There’s a small rock orbiting our planet more distant than the Moon we know. Does that mean we have two Moons?
“You can be the Moon and still be jealous of the stars.” –Gary Allen
Since ancient times, humans have gazed at Earth’s moon and wondered about its origins, its place in the Universe and why it was our only one. After the discoveries of Jupiter, Saturn and many other worlds with multiple moons — including even our neighbor Mars , with more than one — it left us scratching our heads as to why Earth only has one. Yet even this assumption may turn out to be false, as recent reports declared that we have a second moon! Is this really true? Wayne Griffith wants to know:
I came across Asteroid 2016 HO3 online and I wonder if it is true?
It is true; we do have a small object orbiting in the vicinity of Earth, and a good enough skywatcher with the right equipment can find it for themselves!
There are two different ways that a planet can have a natural satellite. The one you’re most familiar with — the path that the “old” Moon follows — occurs when an object is directly bound to its parent body. That means it has a certain speed and orbits at a certain distance from a planet to remain in direct orbit around it for an arbitrarily long time. It can’t be too far away or too elliptical in nature, or the tug from other worlds and objects in the Solar System will destroy or eject it over time. If we take a look at each one of the moons in the Solar System, they all have those characteristics.
But you don’t need to be directly bound to a planet in order to remain a natural satellite of it. Just as the planets are in stable orbits around the Sun, each orbital distance has its own stable or quasi-stable set of paths around it.
If you drew an equilateral triangle around the Sun with the orbit any planet — like Earth, for example — at one of the vertices, the other two vertices would be known as quasi-stable points, or the Lagrange points L4 and L5. They’re not exactly bound to the Earth, nor are they completely stable in their orbits they way the Moon is around our world. But it will take many millions or even billions of years for a mass that made its way to that point, in a stable orbit around the Sun, to get kicked out by gravitational perturbations from the other masses in the Solar System. It isn’t just those exact points, either; masses that orbit the Sun near those L4 and L5 points remain in quasi-stable orbits, either leading or trailing the main planet’s orbit (or vacillating between the two) for incredibly long periods of time.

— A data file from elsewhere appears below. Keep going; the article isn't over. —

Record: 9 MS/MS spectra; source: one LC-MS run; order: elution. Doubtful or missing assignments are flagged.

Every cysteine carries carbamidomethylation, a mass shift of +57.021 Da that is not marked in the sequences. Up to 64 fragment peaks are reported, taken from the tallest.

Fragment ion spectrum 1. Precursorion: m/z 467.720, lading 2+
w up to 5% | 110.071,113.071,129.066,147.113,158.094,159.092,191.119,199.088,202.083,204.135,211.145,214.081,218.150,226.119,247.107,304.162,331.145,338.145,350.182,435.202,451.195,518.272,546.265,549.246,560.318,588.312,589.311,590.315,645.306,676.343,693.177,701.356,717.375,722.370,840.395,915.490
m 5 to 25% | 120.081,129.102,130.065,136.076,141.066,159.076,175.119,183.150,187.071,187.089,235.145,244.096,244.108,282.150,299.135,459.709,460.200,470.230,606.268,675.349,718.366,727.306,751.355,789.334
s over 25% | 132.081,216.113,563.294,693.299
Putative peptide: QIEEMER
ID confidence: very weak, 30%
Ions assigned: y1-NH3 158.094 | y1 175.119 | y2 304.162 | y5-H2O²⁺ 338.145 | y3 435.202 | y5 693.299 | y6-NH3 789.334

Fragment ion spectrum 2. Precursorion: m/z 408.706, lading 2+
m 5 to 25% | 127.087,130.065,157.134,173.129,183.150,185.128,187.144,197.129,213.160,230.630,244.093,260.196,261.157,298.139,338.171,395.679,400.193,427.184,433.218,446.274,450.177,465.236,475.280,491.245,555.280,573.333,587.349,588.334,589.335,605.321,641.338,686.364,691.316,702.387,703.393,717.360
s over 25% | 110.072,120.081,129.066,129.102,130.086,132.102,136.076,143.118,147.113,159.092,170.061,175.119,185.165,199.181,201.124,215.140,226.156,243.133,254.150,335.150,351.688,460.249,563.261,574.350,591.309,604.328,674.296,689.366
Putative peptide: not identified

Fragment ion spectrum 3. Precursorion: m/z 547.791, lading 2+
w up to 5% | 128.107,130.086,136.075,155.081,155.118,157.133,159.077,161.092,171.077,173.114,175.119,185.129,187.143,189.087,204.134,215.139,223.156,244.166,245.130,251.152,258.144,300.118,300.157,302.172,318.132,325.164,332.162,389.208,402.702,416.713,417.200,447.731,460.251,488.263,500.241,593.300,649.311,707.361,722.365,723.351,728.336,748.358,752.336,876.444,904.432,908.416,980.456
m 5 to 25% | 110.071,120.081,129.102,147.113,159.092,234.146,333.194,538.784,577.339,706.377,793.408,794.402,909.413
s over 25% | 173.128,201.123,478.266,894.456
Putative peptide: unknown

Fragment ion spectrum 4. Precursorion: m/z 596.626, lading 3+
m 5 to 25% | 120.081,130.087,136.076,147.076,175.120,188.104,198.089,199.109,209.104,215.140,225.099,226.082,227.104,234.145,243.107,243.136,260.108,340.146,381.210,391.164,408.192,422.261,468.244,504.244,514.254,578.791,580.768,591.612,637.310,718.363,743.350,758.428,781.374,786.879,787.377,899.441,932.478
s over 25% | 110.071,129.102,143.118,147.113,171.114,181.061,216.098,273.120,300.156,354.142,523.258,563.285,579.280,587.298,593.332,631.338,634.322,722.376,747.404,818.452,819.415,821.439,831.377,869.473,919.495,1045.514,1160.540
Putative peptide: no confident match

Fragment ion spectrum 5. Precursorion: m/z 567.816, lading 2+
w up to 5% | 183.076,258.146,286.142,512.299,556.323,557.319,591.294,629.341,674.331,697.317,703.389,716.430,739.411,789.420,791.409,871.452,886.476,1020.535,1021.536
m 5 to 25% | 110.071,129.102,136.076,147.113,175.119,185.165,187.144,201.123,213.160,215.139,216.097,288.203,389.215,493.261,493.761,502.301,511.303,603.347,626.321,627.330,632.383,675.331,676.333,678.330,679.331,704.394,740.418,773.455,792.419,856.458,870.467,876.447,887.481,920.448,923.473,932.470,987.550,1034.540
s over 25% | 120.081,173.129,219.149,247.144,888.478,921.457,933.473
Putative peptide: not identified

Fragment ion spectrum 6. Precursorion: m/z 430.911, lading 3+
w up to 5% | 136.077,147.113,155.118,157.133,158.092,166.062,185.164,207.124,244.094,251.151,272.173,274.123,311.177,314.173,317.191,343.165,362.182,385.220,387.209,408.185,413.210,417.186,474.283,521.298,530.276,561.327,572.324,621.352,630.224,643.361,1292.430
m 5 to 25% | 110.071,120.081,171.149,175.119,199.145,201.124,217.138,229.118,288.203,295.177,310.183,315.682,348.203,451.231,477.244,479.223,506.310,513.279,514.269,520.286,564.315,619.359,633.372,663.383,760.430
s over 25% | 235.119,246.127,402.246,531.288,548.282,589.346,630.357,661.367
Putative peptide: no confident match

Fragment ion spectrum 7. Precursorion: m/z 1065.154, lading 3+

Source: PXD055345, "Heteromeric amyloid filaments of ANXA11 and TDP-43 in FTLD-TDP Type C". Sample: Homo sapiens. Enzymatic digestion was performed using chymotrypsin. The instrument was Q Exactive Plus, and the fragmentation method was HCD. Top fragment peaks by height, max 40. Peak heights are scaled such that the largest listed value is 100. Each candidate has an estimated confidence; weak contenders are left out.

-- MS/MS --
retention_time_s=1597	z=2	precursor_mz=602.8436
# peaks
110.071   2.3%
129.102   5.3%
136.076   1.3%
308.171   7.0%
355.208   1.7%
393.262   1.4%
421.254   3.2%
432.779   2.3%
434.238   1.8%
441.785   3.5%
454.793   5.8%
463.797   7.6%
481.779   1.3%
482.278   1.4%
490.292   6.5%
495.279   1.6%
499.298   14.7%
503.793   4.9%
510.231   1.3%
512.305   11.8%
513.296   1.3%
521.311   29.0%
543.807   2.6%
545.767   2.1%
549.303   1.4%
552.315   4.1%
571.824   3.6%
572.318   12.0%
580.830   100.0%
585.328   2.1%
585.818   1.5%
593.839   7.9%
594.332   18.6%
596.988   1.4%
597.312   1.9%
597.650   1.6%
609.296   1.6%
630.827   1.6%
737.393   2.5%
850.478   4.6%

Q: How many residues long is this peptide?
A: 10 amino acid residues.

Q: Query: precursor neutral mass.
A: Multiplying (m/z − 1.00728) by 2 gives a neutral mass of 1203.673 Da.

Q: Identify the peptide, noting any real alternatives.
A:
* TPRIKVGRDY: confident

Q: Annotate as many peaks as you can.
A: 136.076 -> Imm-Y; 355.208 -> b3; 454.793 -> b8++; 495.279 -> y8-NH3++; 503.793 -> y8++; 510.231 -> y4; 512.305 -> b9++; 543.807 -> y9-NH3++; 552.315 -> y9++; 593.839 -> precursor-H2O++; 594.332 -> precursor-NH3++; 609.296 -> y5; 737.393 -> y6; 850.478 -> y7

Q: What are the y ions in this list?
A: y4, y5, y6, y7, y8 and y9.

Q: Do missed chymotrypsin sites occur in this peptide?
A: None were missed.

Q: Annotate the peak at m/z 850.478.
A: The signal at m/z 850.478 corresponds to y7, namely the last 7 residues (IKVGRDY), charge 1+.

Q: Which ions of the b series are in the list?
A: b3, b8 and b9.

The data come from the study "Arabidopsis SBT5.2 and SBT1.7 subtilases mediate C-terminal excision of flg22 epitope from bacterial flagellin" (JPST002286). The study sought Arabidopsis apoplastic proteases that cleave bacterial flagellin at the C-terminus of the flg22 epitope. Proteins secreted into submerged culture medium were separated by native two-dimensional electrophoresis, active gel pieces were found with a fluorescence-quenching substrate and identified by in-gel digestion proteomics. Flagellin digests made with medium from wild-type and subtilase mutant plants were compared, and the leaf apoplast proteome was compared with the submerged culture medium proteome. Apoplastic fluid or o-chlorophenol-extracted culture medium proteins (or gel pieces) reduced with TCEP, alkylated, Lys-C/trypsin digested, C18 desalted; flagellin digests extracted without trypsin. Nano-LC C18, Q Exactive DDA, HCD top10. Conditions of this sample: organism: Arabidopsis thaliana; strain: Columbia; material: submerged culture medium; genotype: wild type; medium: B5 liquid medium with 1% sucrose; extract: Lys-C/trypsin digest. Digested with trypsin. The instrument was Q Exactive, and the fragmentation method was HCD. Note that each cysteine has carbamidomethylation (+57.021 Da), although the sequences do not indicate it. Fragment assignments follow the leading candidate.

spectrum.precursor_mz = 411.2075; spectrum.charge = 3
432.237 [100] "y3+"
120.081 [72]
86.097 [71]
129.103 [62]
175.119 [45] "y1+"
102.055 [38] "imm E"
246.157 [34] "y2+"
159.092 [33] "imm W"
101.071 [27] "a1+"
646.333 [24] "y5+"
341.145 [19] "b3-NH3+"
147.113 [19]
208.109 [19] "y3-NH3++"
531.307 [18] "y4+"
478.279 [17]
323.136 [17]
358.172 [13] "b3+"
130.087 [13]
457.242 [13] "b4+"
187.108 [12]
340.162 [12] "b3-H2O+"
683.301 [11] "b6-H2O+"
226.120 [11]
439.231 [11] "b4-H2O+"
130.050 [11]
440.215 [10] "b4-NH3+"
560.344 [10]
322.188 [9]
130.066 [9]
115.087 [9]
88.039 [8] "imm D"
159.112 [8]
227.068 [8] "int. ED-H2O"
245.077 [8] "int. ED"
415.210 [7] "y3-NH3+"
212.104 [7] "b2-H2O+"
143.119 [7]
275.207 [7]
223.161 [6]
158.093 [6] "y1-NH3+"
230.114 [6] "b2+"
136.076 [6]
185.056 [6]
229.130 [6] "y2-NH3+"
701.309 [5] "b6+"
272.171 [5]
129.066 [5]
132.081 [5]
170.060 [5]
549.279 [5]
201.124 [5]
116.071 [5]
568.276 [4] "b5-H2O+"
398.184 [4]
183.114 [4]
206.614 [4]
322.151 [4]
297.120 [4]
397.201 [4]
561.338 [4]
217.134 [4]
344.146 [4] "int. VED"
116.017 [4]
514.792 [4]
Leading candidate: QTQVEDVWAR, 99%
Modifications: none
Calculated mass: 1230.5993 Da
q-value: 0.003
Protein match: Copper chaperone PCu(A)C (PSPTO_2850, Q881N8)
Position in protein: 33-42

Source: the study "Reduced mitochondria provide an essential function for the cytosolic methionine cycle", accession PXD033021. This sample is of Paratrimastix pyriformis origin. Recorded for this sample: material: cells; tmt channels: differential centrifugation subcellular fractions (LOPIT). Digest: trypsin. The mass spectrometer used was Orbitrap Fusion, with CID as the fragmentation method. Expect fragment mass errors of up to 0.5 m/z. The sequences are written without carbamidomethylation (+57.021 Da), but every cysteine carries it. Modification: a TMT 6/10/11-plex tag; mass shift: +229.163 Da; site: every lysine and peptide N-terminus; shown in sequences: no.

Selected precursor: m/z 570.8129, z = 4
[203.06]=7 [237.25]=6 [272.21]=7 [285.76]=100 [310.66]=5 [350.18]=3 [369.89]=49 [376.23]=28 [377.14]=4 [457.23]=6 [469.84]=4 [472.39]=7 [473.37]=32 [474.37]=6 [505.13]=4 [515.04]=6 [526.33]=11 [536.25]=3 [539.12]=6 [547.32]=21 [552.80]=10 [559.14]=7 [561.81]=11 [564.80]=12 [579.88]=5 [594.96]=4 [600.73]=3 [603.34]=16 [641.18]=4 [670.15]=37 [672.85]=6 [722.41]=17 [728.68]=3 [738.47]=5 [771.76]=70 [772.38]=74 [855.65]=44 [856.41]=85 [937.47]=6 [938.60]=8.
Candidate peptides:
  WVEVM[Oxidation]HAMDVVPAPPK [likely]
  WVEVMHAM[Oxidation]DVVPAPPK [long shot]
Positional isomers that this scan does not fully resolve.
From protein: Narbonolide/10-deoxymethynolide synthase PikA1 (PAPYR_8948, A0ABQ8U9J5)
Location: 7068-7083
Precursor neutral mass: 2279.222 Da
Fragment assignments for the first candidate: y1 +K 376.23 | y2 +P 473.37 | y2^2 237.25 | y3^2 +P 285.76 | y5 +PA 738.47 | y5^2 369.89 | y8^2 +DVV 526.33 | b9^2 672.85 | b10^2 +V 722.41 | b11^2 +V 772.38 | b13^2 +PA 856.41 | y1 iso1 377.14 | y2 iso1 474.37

Jupiter was first discovered to have these classes of objects, known collectively as Trojan asteroids. (Originally, the ones around L4 and L5 were treated separately, with one group called Greeks and the other Trojans as a throwback to the warring factions in the Iliad ; for once in history, at least as far as naming conventions go, the Trojans came out ahead.) But not only are all the gas giants known to have them now, but Mars was discovered to have a handful as well. These asteroids can be incredibly tiny, and there are likely a whole slew around all the bodies in the Solar System that are simply too small to detect with conventional telescopes. They’re not true moons, since they’re only quasi-stable, with most getting kicked out of these orbital configurations on timescales of thousands of years. (Although some will last for millions of years!)
So now we come to Earth. Do we have any Trojan asteroids that co-orbit with us, around the Sun? It may come as a surprise to most of you, but Asteroid 2016 HO3 isn’t even the first “second moon” known to exist around Earth’s vicinity!
That honor goes to the asteroid 3753 Cruithne, which was discovered way back in 1986, and also orbits the Sun in the vicinity of Earth. Like most of the Trojan asteroids, it appears to make a bean-shaped path as seen from Earth, but with a nearly 365 day orbit as well, its position can reliably be predicted a long way into the future. As far as we can tell, this asteroid will be a stable, quasi-satellite of Earth for thousands of years to come.
As all-sky surveys have gotten more and more powerful, smaller and smaller objects can be resolved at great distances from Earth. In 2006, the Catalina sky survey discovered another small quasi-satellite of Earth: 2006 RH120. In 2010, a third object in this class, (419624) 2010 SO16, was discovered byNASA’s Wide-field Infrared Survey Explorer (WISE) mission. And so the hoopla surrounding this latest asteroid — Asteroid 2016 HO3 — is very much unwarranted. Sure, it’s the newest one, discovered just this past April by the Pan-STARRS 1 asteroid survey telescope on Haleakala, Hawaii, but it’s still just an asteroid: no larger than 100 meters across. The only thing that makes it remarkable, and different from the other quasi-satellites, is that it’s not in a Trojan-like orbit, going around the Sun and coincident with Earth, but rather is directly bound to Earth like the Moon is!
Still, it’s in a quite elliptical orbit, it’s over a thousand times more tenuously bound than the Moon is, and it’s likely to be ejected by gravitational encounters within centuries or millennia, not millions of years. In fact, there used to be another asteroid in this same style of orbit — Earth-orbiting — known as 2003 YN107, but it went back to being in a horseshoe orbit in 2006. In a few centuries at most, so will this new asteroid. So if you want your moons to last, none of these objects are going to cut it. They call them “astronomical timescales” for a reason, and if you can measure what they do in mere human lifetimes, they’re a long way from being in the same category as a true moon!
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